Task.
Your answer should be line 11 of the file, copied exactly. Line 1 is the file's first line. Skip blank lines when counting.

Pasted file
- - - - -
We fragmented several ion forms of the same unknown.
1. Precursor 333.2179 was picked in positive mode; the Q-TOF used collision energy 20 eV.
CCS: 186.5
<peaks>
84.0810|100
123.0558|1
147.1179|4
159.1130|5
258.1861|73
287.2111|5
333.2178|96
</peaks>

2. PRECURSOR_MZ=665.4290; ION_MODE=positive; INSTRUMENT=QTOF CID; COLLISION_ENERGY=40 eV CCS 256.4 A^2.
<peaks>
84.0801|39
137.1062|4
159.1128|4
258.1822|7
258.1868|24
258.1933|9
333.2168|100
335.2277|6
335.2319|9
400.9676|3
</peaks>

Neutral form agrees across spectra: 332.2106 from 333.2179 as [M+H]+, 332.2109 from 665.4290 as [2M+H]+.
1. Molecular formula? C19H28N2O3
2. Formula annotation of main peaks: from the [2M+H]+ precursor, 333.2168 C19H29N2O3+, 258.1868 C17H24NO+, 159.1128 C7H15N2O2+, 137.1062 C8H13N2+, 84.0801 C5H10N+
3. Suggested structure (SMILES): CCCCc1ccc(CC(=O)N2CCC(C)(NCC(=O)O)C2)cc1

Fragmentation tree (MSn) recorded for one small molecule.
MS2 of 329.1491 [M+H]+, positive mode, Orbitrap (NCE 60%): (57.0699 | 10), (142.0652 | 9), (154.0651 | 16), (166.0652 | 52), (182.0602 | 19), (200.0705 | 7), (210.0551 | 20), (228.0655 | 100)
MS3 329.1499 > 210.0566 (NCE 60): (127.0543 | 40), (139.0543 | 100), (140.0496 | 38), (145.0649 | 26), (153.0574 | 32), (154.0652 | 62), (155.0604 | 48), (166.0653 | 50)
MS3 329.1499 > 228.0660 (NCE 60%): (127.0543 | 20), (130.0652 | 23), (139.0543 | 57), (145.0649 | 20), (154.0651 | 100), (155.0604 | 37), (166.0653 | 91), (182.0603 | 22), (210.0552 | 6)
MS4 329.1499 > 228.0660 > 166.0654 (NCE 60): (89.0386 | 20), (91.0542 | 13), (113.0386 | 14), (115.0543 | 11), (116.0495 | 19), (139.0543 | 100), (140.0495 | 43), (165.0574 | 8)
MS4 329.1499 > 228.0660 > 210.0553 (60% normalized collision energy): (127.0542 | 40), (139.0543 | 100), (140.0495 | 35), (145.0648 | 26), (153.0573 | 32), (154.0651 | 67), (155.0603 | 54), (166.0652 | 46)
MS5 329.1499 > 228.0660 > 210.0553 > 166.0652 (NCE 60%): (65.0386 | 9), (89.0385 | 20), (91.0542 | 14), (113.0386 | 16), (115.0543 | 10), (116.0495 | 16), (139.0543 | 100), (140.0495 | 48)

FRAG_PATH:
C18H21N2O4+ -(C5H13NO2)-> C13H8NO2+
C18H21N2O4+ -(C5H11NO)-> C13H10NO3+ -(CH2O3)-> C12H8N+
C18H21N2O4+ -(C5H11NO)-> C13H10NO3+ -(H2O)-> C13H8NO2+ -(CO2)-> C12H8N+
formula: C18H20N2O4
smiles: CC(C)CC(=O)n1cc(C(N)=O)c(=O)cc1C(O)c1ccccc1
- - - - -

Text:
333.2178|96